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  • We exist to shine the light of scrutiny into the dark crevices of Wikipedia and its related projects; to examine the corruption there, along with its structural flaws; and to inoculate the unsuspecting public against the torrent of misinformation, defamation, and general nonsense that issues forth from one of the world’s most frequently visited websites, the “encyclopedia that anyone can edit.”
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Press Releases

  • Please click here for recent Wikipediocracy press releases.

The definition of a “Digerati”

by E. A. Barbour

The “digital culture” world that reached a peak during the dotcom boom of the late 1990s was an atrocity. The unhinged propagandizing and glorification of “being digital” became an embarrassment. It also resulted in the creation of endless reams of stupid jargon, not least of which was the ugly portmanteau word “digerati”, supposed to refer to people who “live their lives digitally”, meaning basically those who flop around on the Internet, smearing their massive egos into every nook and cranny in the online landscape. Usage of this word has declined in recent years, but the people it was applied to continue to spew comical “transhumanist” and “Singularity” propaganda everywhere today.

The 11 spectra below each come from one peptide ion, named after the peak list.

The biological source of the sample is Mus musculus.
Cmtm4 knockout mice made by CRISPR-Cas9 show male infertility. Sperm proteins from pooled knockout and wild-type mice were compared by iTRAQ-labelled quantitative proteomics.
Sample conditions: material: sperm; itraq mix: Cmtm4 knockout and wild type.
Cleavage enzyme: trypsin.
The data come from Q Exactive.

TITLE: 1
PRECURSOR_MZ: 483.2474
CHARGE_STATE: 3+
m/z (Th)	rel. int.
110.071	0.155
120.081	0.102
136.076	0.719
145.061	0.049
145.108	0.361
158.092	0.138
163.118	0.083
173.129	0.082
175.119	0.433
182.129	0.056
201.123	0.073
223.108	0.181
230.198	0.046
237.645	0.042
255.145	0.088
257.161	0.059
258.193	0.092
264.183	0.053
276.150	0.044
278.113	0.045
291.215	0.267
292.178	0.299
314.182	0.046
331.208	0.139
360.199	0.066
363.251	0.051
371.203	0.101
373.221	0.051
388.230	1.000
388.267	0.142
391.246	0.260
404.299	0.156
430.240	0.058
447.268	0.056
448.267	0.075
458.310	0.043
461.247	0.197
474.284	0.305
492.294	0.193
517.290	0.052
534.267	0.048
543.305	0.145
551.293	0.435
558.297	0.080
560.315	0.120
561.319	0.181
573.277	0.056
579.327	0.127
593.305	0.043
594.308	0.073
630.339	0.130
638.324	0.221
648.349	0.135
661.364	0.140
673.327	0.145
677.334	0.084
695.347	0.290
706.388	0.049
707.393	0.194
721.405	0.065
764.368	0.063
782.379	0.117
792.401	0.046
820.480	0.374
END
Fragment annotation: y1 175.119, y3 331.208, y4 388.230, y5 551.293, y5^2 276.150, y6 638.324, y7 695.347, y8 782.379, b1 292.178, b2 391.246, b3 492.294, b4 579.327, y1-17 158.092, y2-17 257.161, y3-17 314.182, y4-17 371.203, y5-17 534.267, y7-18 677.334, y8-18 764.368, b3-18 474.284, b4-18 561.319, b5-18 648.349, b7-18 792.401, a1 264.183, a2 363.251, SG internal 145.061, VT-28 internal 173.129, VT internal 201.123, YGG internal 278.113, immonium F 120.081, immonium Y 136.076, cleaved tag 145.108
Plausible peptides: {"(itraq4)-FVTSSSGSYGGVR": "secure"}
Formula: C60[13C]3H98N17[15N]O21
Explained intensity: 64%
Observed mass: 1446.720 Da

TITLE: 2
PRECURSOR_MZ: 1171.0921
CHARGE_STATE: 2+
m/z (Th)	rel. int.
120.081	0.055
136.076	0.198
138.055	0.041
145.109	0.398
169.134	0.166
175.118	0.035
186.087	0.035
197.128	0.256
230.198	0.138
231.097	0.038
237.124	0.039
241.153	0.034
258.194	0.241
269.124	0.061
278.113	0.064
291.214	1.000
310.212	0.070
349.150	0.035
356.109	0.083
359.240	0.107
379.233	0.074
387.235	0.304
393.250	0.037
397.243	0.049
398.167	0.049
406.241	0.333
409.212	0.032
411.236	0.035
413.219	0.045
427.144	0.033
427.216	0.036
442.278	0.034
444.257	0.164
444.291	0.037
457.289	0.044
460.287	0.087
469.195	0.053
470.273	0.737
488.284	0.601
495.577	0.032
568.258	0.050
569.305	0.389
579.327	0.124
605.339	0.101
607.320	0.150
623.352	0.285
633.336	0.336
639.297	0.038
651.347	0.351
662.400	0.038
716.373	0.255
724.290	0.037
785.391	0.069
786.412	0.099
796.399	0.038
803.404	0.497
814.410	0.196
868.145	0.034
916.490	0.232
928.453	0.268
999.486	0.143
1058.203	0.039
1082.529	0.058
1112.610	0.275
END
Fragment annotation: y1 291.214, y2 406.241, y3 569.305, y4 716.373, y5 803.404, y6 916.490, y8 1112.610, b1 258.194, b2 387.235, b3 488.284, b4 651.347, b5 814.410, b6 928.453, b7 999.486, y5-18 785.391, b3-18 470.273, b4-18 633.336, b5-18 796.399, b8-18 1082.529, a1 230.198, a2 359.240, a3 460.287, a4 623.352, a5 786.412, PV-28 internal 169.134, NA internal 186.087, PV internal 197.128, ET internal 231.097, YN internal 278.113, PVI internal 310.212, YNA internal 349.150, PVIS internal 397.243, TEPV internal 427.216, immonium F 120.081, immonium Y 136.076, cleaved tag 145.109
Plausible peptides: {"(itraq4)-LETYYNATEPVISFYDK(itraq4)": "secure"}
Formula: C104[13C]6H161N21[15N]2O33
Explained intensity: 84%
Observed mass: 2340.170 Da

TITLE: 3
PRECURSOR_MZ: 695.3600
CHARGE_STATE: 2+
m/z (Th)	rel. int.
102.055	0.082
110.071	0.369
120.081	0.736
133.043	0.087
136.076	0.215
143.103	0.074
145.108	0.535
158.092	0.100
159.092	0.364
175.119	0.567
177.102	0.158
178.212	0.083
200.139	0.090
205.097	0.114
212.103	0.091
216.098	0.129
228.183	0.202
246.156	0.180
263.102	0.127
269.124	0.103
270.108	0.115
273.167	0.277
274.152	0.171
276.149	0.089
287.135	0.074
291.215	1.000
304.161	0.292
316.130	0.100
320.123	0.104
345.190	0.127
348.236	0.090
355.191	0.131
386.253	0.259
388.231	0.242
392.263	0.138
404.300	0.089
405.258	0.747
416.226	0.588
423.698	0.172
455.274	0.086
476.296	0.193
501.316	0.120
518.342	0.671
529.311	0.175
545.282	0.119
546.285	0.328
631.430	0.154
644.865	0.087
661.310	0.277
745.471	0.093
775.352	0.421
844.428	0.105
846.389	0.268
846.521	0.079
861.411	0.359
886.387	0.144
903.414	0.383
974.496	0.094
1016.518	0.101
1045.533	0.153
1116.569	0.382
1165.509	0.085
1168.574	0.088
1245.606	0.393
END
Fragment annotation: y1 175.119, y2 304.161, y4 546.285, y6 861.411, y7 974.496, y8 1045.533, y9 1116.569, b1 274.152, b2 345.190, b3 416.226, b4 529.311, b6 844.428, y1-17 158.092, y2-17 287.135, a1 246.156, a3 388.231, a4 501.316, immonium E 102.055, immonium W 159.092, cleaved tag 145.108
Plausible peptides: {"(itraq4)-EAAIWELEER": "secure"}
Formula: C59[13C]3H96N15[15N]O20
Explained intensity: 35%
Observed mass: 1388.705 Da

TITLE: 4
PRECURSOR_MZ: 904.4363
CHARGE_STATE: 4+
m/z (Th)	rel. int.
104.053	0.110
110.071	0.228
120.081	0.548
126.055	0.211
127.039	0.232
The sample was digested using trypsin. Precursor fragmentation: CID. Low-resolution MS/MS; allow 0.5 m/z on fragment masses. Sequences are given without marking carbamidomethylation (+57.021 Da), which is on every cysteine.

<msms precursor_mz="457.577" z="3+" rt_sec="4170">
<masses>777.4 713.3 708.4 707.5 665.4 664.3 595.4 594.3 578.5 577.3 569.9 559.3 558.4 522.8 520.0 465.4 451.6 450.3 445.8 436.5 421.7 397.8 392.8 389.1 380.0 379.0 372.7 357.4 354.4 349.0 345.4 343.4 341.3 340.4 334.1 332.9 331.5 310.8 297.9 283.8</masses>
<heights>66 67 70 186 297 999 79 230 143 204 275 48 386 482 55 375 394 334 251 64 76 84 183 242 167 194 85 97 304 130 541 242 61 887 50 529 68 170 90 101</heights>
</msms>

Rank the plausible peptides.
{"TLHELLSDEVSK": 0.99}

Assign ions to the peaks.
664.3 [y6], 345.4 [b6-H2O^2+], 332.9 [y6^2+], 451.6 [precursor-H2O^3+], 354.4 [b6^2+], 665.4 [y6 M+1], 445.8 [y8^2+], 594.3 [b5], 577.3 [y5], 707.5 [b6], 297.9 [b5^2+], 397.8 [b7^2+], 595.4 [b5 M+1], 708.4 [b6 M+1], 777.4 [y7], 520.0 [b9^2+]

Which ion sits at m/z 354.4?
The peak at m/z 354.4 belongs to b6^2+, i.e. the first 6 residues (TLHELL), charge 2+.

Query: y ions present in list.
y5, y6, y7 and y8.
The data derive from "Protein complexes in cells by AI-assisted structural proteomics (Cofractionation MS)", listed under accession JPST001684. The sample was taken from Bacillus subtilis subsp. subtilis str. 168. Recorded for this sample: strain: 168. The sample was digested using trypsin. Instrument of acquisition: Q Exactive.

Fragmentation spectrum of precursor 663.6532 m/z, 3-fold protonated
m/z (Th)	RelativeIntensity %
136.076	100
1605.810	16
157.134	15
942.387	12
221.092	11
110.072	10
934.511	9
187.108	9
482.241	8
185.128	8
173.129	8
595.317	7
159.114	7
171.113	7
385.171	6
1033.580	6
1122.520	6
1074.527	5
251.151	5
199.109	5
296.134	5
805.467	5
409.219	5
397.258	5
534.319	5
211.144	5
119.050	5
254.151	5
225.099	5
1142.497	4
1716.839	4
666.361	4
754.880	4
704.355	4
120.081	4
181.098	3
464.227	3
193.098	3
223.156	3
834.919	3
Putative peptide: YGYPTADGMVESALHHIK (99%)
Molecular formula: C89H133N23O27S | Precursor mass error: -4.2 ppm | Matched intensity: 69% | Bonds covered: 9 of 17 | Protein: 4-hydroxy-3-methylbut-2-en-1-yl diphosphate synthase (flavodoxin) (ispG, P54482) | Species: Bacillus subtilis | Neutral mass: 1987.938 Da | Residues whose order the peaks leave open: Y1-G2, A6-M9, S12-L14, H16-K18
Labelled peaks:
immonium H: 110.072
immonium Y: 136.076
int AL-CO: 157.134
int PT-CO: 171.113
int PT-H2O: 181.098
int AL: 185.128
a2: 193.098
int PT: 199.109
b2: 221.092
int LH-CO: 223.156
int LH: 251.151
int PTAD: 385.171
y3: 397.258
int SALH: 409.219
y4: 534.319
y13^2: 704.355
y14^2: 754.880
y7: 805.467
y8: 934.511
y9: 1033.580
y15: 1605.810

Not surprisingly, the “digerati” quickly discovered that Wikipedia was amenable to ego-smearing, if one used a few simple tricks — tag-teaming with friends, sockpuppetry, and lying about it later. The Jimbo Way of manipulation became the SOP of Wikipedia by 2005, thanks partly to BLP [Biographies of Living Persons in Wikipedia jargon — ed. ] abuse of this type. (Don’t forget that Jimbo repeatedly tried to make himself the Sole Flounder of Wikipedia…)

To begin, consider the case of Metafilter. It is a moderately-popular group blog, which has existed since 1999. I say “moderately”, because despite being one of the earliest group blogs on the Net, it never achieved the massive popularity of competitors such as Reddit, Digg, and Fark. For the first few years of its existence, Metafilter was a quiet little nerdy corner of the web, run by its founder. In 2004, responding to increasing traffic and interest, the founder started to hire co-moderators and give them administrative powers.

 

Jessamyn West

Jessamyn West, librarian/blogger and believed to be the first Metafilter co-moderator, shares

…continue reading The definition of a “Digerati”

Wikipedia reveals Top 10 most contentious people

By Gregory Kohs What do Barack Obama, Queen Elizabeth II, and Miley Cyrus have in common? They, along with other famous and not-so-famous personalities help round out the Top 10 Most Contentious people list, as calculated from underlying Wikipedia data.